Anyone that has had basic exposure to the field of psychology would be familiar with Maslow’s “Heirachy of Needs”. Businesses have a similar heirachy of needs.
Maslow’s Hierarchy of Needs is often presented as a triangle :
A person’s physiological needs include air, food, water, shelter, sleep etc. Physiological needs are the difference between life and death. A business also has physiological needs : they need suppliers to provide raw materials as inputs, workers to process these raw materials and clients to buy the resulting outputs. Without all three the company will eventually die.
Safety for people means things like security, morality, law and order. From a business point of view ‘safety’ means one of two things :
- • Being profitable. A business can survive without profits by breaking even year after year but that doesn’t take into account the opportunity cost of the capital tied up in the business. Investors want a return on their investment.
- • Fulfilling its mission. Despite not earning a profit (or in some cases even making a loss), not for profit organisations can feel ‘safe’ if they fulfil the mission their benefactors (e.g. governments, philanthropists) have entrusted them with
For people these include family, friendship, affection and relationships. The parallel in business is obvious : businesses want to build close relationships with their suppliers and customers.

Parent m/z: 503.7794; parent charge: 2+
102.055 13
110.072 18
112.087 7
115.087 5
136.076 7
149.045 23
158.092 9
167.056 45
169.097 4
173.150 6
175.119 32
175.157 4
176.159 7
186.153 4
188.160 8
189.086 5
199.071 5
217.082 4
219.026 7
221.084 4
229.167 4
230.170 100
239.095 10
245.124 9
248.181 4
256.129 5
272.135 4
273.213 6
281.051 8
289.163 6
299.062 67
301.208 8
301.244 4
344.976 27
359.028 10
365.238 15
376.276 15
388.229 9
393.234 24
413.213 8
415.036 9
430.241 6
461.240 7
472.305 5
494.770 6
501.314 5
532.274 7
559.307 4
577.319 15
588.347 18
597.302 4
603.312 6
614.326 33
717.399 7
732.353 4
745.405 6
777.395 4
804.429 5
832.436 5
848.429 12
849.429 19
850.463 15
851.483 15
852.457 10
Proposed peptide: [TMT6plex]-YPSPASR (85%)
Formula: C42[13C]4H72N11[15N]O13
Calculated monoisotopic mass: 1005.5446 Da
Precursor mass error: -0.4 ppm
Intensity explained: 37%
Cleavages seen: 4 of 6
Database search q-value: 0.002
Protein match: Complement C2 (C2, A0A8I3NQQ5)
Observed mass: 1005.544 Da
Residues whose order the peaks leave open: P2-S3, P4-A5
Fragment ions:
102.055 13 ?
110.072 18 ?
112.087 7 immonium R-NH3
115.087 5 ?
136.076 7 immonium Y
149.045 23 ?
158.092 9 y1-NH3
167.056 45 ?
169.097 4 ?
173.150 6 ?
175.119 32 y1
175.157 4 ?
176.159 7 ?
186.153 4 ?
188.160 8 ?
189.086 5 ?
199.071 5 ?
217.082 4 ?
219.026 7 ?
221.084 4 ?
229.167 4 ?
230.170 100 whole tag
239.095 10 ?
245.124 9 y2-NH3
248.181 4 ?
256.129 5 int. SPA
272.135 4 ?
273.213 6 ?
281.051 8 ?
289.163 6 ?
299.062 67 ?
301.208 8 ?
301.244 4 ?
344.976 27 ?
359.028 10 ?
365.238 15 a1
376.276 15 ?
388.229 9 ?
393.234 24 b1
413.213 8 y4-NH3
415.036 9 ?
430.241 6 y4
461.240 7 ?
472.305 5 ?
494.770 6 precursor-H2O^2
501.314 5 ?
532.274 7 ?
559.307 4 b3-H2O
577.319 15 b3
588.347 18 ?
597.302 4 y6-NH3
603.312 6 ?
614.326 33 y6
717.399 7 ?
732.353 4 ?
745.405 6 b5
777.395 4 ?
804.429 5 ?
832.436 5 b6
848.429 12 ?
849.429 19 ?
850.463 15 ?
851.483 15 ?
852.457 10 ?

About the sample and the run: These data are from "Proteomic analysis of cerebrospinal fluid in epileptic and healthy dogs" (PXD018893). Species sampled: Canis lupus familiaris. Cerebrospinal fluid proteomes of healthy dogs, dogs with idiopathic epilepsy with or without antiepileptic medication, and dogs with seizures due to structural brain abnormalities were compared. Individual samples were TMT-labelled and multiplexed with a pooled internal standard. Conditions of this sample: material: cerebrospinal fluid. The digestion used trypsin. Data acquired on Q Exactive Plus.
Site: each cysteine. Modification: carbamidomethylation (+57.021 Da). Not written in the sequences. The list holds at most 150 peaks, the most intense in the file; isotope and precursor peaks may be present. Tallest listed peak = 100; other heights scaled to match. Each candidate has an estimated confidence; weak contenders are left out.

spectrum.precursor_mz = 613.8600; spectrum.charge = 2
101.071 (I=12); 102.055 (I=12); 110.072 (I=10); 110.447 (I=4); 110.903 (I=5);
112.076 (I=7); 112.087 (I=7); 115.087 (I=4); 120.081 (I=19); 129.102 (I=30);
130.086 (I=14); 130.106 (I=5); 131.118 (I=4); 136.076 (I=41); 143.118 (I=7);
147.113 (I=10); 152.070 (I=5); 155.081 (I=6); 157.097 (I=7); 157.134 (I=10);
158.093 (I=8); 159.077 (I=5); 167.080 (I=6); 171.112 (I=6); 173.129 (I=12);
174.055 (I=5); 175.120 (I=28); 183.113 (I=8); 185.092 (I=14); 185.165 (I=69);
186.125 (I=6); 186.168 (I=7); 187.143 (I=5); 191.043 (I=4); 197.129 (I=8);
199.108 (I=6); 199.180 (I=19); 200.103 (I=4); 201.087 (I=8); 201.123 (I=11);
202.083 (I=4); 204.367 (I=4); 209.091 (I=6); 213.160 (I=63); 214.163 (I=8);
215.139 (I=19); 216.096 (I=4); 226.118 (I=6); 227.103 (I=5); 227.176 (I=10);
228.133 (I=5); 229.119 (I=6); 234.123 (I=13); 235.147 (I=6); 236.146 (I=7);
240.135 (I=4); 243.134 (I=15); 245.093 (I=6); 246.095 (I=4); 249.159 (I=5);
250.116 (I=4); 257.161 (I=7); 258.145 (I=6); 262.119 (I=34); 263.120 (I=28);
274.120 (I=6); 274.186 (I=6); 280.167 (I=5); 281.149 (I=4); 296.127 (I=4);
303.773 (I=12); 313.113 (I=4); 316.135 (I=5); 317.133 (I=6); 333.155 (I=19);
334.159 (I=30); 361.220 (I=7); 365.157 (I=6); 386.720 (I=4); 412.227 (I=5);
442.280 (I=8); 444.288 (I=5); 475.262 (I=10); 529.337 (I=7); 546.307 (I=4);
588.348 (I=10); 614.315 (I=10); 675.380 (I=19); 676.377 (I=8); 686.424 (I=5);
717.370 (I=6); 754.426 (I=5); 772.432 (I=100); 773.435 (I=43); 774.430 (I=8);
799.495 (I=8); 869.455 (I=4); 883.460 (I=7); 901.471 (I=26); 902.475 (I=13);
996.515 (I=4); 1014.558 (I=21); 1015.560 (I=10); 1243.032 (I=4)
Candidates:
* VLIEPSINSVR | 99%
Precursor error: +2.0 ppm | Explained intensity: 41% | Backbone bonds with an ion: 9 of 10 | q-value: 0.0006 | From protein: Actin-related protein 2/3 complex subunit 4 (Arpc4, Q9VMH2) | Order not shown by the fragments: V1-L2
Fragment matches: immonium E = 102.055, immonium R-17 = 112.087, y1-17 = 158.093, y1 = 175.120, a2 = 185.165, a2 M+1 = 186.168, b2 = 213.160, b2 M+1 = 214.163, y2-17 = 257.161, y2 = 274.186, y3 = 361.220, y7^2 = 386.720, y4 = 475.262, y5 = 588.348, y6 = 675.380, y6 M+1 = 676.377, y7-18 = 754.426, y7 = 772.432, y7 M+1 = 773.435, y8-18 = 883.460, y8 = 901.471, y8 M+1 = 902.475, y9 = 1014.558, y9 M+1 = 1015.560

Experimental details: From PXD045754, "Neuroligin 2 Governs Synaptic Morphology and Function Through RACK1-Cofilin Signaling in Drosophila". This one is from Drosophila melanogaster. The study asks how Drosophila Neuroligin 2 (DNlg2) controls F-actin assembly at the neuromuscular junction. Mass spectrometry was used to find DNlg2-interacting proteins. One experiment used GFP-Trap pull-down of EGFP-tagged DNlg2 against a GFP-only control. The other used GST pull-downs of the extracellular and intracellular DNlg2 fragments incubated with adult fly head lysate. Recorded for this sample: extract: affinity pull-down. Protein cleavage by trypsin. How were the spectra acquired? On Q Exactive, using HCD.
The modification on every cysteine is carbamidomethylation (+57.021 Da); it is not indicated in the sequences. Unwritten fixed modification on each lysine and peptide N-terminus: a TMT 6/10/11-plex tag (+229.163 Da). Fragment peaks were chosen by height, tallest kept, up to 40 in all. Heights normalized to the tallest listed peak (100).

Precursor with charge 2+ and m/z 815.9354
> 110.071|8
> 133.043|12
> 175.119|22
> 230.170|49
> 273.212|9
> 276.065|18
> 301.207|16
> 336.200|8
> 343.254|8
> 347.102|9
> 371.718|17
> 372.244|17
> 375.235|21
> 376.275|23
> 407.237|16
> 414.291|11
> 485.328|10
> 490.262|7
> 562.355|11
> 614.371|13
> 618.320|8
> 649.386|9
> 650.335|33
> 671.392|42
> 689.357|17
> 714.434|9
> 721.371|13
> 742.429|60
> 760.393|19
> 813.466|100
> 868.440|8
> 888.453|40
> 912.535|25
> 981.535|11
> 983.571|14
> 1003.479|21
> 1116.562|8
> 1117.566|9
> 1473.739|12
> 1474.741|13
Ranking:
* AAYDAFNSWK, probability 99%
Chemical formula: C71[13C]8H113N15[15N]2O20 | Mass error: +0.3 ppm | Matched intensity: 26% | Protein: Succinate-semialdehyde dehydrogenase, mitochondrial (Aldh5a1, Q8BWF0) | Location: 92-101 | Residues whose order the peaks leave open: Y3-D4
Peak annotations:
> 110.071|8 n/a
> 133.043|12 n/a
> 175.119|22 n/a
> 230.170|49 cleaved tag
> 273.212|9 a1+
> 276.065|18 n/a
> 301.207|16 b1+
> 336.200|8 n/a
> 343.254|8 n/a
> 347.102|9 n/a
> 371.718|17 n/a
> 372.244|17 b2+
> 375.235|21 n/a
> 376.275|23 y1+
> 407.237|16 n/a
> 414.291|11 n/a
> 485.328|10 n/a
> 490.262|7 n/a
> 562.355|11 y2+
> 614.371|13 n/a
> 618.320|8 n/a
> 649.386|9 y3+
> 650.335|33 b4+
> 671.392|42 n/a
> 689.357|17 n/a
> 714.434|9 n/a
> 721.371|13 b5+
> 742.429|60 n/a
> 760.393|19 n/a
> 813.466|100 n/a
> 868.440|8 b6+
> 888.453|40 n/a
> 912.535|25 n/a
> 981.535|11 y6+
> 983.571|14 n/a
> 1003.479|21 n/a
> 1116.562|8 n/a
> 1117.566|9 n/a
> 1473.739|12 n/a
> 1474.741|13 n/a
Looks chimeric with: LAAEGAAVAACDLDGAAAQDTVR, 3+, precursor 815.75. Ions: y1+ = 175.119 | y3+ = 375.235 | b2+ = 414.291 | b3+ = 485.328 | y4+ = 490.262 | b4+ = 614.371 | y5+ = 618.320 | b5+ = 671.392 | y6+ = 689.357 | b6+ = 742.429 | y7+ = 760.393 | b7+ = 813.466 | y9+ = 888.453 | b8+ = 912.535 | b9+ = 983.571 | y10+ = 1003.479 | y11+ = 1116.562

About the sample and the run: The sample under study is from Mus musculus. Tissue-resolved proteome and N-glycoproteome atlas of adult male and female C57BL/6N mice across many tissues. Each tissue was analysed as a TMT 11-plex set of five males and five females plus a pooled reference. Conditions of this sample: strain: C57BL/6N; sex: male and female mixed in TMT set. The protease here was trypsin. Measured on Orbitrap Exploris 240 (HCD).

Things like achievement, status, reputation are as important to people as they are to businesses. Business want to be the preferred supplier, they want to be seen as an industry leader and they want prestige. Not because they want to feel “warm and fuzzy” inside – but because all of this translates to the bottom line.
Innovation, creativity, adaptability/agility and learning are all self explanatory and relate equally well to individuals and to businesses.
Why is all of this important? Before you write a proposal or pitch an idea to the executives, the VERY LEAST you should do, is to find out where your organisation fits into the hierarchy of needs. For example, if you’re pitching the benefits of SOA don’t try and sell something at the “self-actualisation” level (like agility) if your organisation has major problems at a lower level, for example supply chain problems. If you propose something that will satisfy that physiological need you improve the odds of your proposal being approved.